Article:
This study showed that various rhizosphere bacteria producing the enzyme 1-aminocyclopropane-1-carboxylate (ACC) deaminase (ACCD), which can degrade ACC, the immediate precursor of ethylene in plants, and thereby lower plant ethylene levels, can act as promising biocontrol agents of pathogenic strains of Agrobacterium tumefaciens and A. vitis. Soaking the roots of tomato (Solanum lycopersicum) seedlings in a suspension of the ACCD-producing Pseudomonas putida UW4, Burkholderia phytofirmans PsJN or Azospirillum brasilense Cd1843 transformed by plasmid pRKTACC carrying the ACCD-encoding gene acdS from UW4, significantly reduced the development of tumours on tomato plants injected 4-5 days later with pathogenic Agrobacterium strains via wounds on the plant stem. The fresh mass of tumours formed by plants pretreated with ACCD-producing strains was typically four- to fivefold less than that of tumours formed on control plants inoculated only with a pathogenic Agrobacterium strain. Simultaneously, the level of ethylene evolution per amount of tumour mass on plants pretreated with ACCD-producing bacteria decreased four to eight times compared with that from tumours formed on control plants or plants pretreated with bacteria deficient in ACCD production. Moreover, transgenic tomato plants expressing a bacterial ACCD were found to be highly resistant to crown gall formation relative to the parental, non-transformed tomato plants. The results support the hypothesis that ethylene is a crucial factor in Agrobacterium tumour formation, and that ACCD-produced rhizosphere bacteria may protect plants infected by pathogenic Agrobacteria from crown gall disease. No claim to original US government works. Plant Pathology © 2010 BSPP.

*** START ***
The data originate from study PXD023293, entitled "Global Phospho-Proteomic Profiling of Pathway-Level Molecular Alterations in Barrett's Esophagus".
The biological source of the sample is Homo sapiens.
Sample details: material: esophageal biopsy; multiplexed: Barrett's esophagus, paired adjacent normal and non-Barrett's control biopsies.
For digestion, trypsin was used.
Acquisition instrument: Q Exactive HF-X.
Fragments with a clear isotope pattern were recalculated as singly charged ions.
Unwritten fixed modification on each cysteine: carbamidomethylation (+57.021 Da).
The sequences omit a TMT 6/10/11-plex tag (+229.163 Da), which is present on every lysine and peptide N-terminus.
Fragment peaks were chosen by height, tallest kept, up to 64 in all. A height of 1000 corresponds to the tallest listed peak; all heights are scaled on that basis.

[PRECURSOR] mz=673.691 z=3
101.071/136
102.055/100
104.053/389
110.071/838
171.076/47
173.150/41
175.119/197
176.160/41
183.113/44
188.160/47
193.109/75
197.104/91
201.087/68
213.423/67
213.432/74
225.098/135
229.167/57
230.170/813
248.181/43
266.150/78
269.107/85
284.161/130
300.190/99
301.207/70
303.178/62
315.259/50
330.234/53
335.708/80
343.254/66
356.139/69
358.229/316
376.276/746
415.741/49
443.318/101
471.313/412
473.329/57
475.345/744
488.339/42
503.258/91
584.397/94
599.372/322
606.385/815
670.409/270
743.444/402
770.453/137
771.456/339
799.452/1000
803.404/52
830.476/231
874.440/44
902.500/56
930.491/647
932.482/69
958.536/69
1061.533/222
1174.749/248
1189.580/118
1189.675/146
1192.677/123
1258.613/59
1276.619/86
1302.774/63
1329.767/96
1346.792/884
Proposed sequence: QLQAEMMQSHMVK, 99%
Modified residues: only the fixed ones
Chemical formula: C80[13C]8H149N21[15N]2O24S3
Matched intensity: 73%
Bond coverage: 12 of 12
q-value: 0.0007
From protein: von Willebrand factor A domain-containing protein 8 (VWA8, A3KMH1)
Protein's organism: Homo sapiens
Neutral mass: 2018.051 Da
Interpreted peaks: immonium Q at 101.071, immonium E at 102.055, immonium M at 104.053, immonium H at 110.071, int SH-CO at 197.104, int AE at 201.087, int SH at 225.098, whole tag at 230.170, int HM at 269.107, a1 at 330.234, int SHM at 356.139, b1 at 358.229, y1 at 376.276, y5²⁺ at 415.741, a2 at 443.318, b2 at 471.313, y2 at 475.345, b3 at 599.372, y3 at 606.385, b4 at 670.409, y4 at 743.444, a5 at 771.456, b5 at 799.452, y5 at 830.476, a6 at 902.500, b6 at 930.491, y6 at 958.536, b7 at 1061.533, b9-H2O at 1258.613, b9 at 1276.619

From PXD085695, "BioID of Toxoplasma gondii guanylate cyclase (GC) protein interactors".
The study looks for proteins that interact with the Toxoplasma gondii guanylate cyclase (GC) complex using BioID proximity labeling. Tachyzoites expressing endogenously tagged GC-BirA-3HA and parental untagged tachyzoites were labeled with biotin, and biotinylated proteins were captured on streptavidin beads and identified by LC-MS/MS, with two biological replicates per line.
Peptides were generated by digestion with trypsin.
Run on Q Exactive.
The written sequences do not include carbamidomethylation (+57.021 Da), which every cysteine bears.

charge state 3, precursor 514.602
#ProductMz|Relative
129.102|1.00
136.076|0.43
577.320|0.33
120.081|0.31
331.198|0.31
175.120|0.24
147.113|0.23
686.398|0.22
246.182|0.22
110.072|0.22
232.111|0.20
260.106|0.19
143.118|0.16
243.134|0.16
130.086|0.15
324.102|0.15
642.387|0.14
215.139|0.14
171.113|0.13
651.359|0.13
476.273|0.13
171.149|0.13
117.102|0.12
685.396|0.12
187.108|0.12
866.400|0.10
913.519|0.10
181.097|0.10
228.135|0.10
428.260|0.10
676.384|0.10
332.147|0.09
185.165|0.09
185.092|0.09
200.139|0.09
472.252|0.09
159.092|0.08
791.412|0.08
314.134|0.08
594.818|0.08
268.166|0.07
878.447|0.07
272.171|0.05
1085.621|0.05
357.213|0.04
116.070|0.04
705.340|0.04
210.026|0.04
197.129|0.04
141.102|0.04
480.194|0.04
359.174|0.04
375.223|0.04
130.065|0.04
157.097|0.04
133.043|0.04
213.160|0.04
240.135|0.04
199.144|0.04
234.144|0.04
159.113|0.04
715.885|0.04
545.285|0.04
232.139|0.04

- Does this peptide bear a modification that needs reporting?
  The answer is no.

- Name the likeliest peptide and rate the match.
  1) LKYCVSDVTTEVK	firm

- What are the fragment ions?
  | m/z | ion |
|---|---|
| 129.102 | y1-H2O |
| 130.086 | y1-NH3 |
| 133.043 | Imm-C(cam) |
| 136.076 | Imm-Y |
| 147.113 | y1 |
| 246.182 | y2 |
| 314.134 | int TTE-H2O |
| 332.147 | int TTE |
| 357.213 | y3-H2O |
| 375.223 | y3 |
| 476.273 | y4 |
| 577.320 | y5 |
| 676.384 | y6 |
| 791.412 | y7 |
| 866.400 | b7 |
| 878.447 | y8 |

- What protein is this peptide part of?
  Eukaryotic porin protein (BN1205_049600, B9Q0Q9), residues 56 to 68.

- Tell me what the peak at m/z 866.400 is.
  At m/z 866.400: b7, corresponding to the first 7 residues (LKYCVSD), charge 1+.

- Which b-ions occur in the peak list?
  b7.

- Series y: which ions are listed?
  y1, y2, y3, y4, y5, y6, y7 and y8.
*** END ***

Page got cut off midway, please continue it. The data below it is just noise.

Rose T.,Queen Astrid Military Hospital | Verbeken G.,Queen Astrid Military Hospital | de Vos D.,Queen Astrid Military Hospital | Merabishvili M.,Queen Astrid Military Hospital | And 7 more authors.
International Journal of Burns and Trauma | Year: 2014

Antibiotic resistance has become a major public health problem and the antibiotics pipeline is running dry. Bacteriophages (phages) may offer an ‘innovative’ means of infection treatment, which can be combined or alternated with antibiotic therapy and may enhance our abilities to treat bacterial infections successfully. Today, in the Queen Astrid Military Hospital, phage therapy is increasingly considered as part of a salvage therapy for patients in therapeutic dead end, particularly those with multidrug resistant infections. We describe the application of a well-defined and quality controlled phage cocktail, active against Pseudomonas aeruginosa and Staphylococcus aureus, on colonized burn wounds within a modest clinical trial (nine patients, 10 applications), which was approved by a leading Belgian Medical Ethical Committee. No adverse events, clinical abnormalities or changes in laboratory test results that could be related to the application of phages were observed. Unfortunately, this very prudent ‘clinical trial’ did not allow for an adequate evaluation of the efficacy of the phage cocktail. Nevertheless, this first ‘baby step’ revealed several pitfalls and lessons for future experimental phage therapy and helped overcome the psychological hurdles that existed to the use of viruses in the treatment of patients in our burn unit. © 2014, E-Century Publishing Corporation. All rights reserved.